This section is from the book "Spons' Mechanics' Own Book: A Manual For Handicraftsmen And Amateurs", by Edward Spon. Also available from Amazon: Spons' Mechanics' Own Book.
In making banks, the necessary material is thrown or wheeled into position, and piled up in such a way that it will retain the position given to it. To ensure this it is essential to observe a correct slope. Most materials will lie naturally at an angle not exceeding 40° with the horizon, while 20° or even 10° will suffice if the surface is covered with turf, the binding together of the earth by the roots of the grass preventing the scouring effect which would otherwise be exerted by every shower of rain. When such materials as large stones are available, the bank may assume more the nature of a wall, and be built on one side at least very nearly vertical. The same object may be attained by driving 2 or 3 rows of stakes into the firm ground beneath, and ramming the earth tightly around them; or a sort of hurdle may be made by winding brushwood among the stakes.
Banks are seldom used alone for the purpose of a fence, being usually supplemented by a hedge planted at the top. This is generally of hawthorn, from its impenetrable character, though many other shrubs are available in different regions, for instance fuchsias are so planted in Ireland. The hedge serves a double purpose of great utility in forming a serviceable fence and presenting an obstacle to the wind and a shelter for cattle. On the other hand it harbours vermin. In connection with the hedge and bank, a ditch is needed. This increases the effectiveness of the fence, and drains the roots of the hedge, besides being a ready means of supplying the material required to form the bank. As the hedge and ditch occupy a considerable space of land, it is a pity that some tree or shrub affording a useful product cannot be more generally adopted.
Drains, not to be confounded with sewer pipes, are provided for the purpose of easily and effectively carrying off the excess of water which falls during heavy rain, preventing its lying in a stagnant condition to the detriment of health and vegetation. Obviously this could be accomplished by simple open ditches having the requisite amount of fall, i.e. being cut in such directions as suited the undulation of the surface, in order to accommodate the natural tendency of the water to find the lowest available level. But an open drain is very costly to keep free from weeds and fallen earth, and becomes a receptacle for the best portion of the soil, washed into it by the rushing water. Therefore the first principle in draining is to provide a channel for the water at such a depth beneath the surface as the nature of the ground determines: that is to say, when the subsoil is a stiff clay impervious to moisture, the drain channel should be only so far beneath the surface as to escape all possibility of contact with the plough or spade used in tilling the surface; while in more porous soil the depth may be 3-4 ft.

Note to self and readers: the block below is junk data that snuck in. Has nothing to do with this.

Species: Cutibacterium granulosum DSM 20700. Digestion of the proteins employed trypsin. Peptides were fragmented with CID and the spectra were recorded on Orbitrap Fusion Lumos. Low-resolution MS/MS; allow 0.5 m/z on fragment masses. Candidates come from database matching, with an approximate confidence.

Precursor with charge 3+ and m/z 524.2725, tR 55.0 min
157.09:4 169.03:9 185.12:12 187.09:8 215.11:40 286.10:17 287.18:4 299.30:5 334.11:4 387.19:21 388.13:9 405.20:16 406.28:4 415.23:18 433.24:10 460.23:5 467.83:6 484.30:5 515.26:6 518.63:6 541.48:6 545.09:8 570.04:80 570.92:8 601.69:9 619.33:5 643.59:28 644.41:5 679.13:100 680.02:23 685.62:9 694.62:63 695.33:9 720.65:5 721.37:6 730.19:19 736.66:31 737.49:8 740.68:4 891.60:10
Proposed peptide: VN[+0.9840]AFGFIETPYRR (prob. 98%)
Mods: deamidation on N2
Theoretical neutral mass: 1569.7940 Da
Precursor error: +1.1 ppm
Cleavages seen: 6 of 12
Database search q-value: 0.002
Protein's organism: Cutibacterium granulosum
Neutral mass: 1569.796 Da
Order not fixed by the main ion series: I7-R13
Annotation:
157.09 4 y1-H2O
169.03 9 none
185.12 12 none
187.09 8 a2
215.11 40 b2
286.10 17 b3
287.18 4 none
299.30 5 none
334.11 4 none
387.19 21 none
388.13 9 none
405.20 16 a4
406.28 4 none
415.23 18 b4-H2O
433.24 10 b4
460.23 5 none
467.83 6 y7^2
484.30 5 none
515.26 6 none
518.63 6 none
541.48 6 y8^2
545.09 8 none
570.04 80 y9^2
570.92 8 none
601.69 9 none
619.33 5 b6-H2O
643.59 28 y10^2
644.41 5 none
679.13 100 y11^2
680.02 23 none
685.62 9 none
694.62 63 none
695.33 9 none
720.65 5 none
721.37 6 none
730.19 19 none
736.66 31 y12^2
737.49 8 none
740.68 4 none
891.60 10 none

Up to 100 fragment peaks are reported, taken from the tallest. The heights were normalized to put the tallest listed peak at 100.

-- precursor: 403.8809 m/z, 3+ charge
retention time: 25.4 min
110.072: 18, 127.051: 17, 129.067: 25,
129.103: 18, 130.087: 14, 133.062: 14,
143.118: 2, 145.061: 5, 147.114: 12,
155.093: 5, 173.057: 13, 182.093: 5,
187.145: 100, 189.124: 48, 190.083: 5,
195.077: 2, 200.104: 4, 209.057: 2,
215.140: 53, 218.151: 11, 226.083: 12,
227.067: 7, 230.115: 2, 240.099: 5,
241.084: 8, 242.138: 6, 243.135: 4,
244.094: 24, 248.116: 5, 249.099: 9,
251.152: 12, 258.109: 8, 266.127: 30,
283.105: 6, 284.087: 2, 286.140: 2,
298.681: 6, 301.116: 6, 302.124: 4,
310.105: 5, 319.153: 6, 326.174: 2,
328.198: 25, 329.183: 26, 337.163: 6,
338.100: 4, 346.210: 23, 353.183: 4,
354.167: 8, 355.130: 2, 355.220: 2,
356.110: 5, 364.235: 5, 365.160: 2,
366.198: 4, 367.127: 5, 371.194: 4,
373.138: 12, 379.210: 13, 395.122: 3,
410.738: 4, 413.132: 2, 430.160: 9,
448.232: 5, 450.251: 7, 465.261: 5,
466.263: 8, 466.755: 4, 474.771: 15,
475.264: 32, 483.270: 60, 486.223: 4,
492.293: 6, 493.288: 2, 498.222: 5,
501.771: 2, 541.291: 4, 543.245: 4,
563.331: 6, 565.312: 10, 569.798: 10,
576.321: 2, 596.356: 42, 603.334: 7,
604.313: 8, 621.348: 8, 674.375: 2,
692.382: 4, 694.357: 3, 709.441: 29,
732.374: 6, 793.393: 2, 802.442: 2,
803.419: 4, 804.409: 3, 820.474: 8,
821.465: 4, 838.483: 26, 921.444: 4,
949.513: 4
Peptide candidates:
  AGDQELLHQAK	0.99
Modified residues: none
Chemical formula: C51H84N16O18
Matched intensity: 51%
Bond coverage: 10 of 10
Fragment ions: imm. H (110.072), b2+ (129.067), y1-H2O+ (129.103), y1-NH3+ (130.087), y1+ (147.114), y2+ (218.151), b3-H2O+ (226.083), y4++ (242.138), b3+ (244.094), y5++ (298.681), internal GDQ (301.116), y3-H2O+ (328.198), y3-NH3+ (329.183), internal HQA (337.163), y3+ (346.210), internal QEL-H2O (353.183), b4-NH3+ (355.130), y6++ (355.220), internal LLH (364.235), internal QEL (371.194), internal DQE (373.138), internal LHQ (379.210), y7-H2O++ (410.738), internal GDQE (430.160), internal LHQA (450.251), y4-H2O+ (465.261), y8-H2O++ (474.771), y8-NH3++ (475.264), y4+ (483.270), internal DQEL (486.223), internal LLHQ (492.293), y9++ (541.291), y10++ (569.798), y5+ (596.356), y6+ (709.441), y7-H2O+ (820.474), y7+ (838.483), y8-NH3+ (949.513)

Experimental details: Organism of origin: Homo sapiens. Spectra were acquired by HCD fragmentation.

The first step is to set out the lines which the drains are to follow, choosing the lowest level for the main channel, and letting the others meet it at an angle of about 30°. On these lines trenches are dug with a trenching tool to the requisite depth and with contracting sides. In these trenches a water channel is formed in various ways. In stiff clays, filling the bottom with brushwood and then replacing the surface earth will often be effective for years. But a far more enduring and efficient method is to occupy the lower space with stones in some form. Fig. 1401 shows several methods of using stones in drains : at A, clean round stones a are packed closely in half the depth of the trench, and covered by a turf clod b to prevent dirt washing down among them; at B, the round stones a rest on a triangle of 3 flat stones forming an open channel c; at C, the 2 flat stones a placed on edge are kept apart by a large rough stone b, and smaller stones c and a clod d complete the arrangement; at D, 2 flat stones a on edge support a third b lying flat, and this is overlaid by rough stones c and clod d; at E, the whole channel is formed of flat stones, 2 on edge and 2 flat, the earth coming immediately on the lid a.
All these are cheap, enduring, and effective plans, adapted to almost any country. The most perfect system is to lay earthenware drainpipes in the bottom of the trench, placing them end to end without joining thou, bo that the water may enter at the interstices.